Eco-Justice Ministries  

Eco-Justice Notes
The E-mail Commentary from Eco-Justice Ministries

Shifting the Costs
distributed 10/31/03 - ©2003

Don't those people have a conscience?

You've probably run into the ones I'm talking about. Those folk who send you swarms of e-mails with the classic message lines: "smoother skin looks gorgeous" -- "Stimulates Collagen in your L|ps" -- "Weight Loss Prescriptions & More - Online!"

Let's not forget all those multitudes of wealthy people in Nigeria, too, who are so eager to share their riches with me. And the astounding number of folk who are convinced that I'm profoundly insecure about my masculinity.

I must say, they're all persistent. And creative, too. As the various e-mail filters try to target words and phrases that can be indicators of junk, they've found ways of sneaking their message through: adding accents and umlauts to the letters of ordinary words, S P A C I N G out the message, or simple misspellings (viugra?).

Persistent and creative. But where's the conscience? Sorry, in the cut-throat world of marketing, the nice guys finish last.

We've seen aggressive marketing for years with paper catalogues. Put in a mail order for a $5 jar of hand cream, and you get 6 catalogues a year for the next decade. Heaven help you if the Vermont Country Store or the Oriental Trading Company ever find your address. They'll send you 2 or 3 catalogues in a week!

The catalogues and fliers brought to your door by the letter carrier are annoying. But at least those companies have to pay for printing and postage. They have some incentive to think about who they're sending to, and to hold back on multiple mailings.

But all the economics changed when junk mail came to the Internet. In this electronic new world, the marketers have no paper to buy, no printing presses to run, no postage costs to pay. Get some cheap software and a fast Internet connection, buy a few million addresses, and spew them out all over the planet.

I hear that the cottage industry of "spam" can be quite profitable if just a few people out of a thousand respond. With only a few lonely or gullible folk, the marketers get rich. And 99.5% of us get our mailboxes filled with tons of junk mail.

But those heartless marketers getting rich is not just a matter of their finding a way to cut their costs. Such efficiency is a reasonable goal. But they've done more than that. They've also shifted some of the costs -- to us. And that's where it gets unfair.

When it costs almost a buck to print and mail a catalogue, it is good financial management to hire people to prune your mailing list. But when each address costs less than a penny, it isn't worth it to them to sort out who gets what. And if they don't pay to clean their mailing list, then I have to pay -- with my time and with software upgrades -- to get rid of their junk.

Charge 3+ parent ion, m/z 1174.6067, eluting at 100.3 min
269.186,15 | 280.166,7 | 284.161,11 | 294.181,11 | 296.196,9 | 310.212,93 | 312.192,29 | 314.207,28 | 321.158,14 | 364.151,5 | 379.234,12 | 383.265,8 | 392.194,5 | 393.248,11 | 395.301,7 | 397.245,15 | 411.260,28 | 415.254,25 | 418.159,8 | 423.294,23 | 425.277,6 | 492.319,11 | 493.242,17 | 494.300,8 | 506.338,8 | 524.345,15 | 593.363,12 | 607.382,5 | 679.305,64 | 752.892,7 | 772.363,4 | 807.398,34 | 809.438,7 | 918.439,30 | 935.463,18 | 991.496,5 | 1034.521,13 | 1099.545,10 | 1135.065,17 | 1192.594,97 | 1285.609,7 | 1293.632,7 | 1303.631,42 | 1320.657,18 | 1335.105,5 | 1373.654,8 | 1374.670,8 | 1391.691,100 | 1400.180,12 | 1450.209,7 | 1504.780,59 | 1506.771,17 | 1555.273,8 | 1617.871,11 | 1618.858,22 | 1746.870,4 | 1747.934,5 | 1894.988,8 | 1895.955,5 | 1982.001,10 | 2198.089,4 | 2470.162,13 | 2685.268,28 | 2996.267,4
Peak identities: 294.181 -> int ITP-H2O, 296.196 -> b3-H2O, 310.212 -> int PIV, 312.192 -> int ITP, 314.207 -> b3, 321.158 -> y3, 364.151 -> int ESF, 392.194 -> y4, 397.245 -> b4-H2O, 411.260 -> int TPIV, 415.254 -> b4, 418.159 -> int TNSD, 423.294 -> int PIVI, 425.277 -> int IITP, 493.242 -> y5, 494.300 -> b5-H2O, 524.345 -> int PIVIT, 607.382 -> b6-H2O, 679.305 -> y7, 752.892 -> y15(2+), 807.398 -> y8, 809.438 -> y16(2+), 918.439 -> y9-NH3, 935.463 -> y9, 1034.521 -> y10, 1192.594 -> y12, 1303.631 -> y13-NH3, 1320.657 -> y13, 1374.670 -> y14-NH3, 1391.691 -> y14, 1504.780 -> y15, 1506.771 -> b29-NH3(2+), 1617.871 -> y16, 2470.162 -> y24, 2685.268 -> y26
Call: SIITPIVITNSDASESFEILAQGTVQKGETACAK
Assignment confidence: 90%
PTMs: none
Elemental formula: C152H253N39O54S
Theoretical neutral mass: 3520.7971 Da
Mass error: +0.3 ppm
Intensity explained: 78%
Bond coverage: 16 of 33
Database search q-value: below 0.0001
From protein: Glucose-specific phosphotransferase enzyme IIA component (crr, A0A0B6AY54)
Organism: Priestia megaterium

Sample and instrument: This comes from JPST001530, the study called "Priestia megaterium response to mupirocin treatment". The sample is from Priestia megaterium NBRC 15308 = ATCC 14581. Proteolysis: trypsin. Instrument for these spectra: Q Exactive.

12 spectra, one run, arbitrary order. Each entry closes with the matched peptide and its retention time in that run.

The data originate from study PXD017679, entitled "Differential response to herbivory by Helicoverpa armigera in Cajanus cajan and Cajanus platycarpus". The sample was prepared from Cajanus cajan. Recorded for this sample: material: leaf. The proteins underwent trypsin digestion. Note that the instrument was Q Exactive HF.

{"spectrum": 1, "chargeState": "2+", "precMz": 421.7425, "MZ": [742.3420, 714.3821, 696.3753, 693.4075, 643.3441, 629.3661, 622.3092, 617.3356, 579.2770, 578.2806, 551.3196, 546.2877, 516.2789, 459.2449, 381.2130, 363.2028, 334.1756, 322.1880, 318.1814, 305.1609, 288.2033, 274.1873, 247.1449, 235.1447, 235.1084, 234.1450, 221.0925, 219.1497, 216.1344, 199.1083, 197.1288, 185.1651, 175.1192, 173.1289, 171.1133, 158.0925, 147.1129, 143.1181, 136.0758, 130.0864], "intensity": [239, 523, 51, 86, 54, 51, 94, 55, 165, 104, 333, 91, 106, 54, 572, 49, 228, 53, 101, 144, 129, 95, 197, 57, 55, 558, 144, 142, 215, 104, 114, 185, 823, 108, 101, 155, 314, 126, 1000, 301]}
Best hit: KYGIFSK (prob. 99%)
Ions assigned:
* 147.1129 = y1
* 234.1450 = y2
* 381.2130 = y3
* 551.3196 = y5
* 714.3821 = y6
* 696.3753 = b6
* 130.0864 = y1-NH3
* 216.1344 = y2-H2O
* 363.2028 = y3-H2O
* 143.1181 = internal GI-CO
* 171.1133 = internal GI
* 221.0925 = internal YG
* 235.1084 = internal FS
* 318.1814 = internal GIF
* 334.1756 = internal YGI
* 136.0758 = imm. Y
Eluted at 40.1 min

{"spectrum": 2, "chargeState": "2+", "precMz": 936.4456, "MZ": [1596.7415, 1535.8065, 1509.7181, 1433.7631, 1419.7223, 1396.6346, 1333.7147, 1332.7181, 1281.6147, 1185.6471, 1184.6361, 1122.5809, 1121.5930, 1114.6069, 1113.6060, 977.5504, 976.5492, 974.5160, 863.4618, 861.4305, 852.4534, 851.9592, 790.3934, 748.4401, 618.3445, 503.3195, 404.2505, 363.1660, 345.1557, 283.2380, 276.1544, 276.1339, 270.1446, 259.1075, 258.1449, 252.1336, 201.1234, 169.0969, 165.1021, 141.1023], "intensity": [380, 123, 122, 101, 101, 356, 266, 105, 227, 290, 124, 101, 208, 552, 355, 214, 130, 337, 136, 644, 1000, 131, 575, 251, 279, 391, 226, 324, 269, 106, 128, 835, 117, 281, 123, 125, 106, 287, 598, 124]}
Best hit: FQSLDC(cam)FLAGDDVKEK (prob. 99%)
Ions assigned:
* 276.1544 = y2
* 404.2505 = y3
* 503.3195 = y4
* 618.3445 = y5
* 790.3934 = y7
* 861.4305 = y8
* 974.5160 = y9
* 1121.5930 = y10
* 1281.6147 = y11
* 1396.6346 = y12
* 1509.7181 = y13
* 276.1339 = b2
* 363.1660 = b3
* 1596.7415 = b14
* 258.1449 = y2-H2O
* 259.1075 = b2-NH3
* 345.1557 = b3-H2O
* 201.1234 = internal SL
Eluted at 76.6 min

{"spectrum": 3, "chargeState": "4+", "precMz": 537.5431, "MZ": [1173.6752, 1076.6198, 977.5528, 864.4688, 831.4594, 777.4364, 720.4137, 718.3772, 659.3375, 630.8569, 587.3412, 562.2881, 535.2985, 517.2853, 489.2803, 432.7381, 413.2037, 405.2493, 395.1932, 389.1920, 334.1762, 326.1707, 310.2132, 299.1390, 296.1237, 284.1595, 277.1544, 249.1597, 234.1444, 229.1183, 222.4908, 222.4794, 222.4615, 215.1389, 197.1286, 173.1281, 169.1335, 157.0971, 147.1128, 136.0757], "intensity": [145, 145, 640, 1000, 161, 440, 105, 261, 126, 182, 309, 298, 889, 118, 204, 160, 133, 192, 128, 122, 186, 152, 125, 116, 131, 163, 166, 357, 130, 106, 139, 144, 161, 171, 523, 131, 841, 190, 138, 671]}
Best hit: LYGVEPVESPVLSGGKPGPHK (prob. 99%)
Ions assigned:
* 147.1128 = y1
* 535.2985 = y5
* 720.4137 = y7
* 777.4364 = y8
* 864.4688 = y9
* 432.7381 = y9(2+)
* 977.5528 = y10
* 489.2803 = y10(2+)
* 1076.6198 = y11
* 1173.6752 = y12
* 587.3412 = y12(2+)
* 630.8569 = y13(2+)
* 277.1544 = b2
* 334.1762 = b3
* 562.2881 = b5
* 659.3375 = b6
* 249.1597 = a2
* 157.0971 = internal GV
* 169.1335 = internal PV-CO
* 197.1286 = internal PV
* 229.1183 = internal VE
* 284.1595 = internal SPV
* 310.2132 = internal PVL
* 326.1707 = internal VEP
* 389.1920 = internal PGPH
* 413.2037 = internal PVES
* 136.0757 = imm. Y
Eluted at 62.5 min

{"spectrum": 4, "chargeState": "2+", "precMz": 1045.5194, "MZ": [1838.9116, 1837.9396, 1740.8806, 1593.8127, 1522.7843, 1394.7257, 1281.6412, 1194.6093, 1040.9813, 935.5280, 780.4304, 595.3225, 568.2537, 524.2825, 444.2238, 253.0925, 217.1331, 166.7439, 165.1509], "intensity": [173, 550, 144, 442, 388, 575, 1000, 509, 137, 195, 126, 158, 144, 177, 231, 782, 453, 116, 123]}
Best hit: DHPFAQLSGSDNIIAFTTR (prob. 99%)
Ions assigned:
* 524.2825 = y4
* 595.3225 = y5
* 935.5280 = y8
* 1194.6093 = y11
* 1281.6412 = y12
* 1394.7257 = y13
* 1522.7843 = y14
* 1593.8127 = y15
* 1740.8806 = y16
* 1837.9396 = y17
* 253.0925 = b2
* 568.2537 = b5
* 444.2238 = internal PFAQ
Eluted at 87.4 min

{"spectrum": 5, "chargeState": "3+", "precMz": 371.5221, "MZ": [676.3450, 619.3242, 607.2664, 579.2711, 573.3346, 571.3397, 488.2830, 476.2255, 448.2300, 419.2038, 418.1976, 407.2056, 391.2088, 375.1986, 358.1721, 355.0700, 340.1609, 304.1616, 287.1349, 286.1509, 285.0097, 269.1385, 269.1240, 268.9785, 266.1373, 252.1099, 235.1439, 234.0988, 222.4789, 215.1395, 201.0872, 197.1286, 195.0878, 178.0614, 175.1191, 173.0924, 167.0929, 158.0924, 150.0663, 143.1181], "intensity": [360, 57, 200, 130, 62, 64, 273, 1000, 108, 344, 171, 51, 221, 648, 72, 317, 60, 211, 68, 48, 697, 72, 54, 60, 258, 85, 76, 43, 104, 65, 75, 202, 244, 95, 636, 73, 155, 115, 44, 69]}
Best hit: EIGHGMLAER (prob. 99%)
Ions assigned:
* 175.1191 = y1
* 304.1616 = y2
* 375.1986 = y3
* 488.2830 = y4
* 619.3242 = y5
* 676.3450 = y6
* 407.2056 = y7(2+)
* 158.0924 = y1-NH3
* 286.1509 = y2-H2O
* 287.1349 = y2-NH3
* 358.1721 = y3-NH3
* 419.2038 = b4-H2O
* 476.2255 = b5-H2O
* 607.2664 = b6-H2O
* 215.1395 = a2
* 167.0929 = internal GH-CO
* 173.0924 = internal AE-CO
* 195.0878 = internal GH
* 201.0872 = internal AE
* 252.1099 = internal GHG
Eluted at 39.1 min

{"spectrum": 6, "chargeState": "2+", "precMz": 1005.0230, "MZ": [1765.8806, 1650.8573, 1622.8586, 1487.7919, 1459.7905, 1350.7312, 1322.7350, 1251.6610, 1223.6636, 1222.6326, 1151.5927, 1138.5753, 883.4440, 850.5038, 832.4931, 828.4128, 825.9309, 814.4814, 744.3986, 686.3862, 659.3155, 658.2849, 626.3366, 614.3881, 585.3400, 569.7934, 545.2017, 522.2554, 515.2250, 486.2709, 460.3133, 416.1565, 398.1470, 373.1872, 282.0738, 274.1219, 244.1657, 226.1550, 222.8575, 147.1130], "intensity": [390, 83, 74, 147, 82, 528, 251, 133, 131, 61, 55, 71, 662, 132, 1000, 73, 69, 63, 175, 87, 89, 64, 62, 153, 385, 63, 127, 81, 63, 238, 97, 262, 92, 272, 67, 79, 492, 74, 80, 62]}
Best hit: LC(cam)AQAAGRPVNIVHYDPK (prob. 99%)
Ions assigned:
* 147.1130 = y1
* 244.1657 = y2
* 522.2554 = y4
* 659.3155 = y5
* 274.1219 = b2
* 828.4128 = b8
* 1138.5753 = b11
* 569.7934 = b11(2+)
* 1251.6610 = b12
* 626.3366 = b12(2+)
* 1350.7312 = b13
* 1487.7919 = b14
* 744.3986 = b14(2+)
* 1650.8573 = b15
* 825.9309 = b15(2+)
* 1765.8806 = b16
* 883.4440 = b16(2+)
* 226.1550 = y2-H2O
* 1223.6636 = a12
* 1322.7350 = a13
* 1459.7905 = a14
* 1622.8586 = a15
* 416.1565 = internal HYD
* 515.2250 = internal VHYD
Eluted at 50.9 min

It is unconscionable. They get all of the benefit, and I have to pay all of the costs. No wonder millions of us are angry about the proliferation of spam.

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I wonder how many people around the world feel the same way about the United States this week?

Yesterday, the US Senate held a historic vote on the Climate Stewardship Act, a remarkably moderate and market-based attempt to limit the US production of greenhouse gasses. The bill lost (as expected), with a vote of 55-43 (which was closer than most expected). For the first time, the Senate voted on a strategy to address global warming, and they decided to continue with business as usual.

Business as usual, in this case, means that people in the US today get a whole lot of benefits from extravagant energy use, and the rest of the world has to pay the cost -- for thousands of years to come.

The movers and shakers of the US government looked at the economics, and decided that it didn't pay for them to cut greenhouse gas emissions. Instead of our investing in efficiency and cleaner energy, we'll let the impoverished folk in Bangladesh pick up the tab as they try to deal with a mix of drought and flooding. There are stiff costs for the polar bears who soon won't have any ice in the Arctic during critical parts of the year. And the list goes on, with so many others, all around the globe. They pay the costs that we have avoided, and much, much more.

You see, all of that carbon dioxide coming out of our tailpipes and power plants is remarkably similar to junk e-mail. It is so easy to produce that it is cheaper to put out more of it than it is to trim the production. That being the case -- economically -- why bother to cut the volume?

Economically, greenhouse gasses and junk e-mail make sense, at least in the short term, for those who produce them. But don't they have a conscience? Don't we?

My analogy isn't perfect though. There is a difference between junk e-mail and greenhouse gasses.

The Internet marketers had to find my address some way, and there are things that I can do to get out of their reach. Global warming, though, is just addressed to "current resident." And someday soon, that bill is going to get delivered to all of us.


Peter Sawtell
Executive Director
Eco-Justice Ministries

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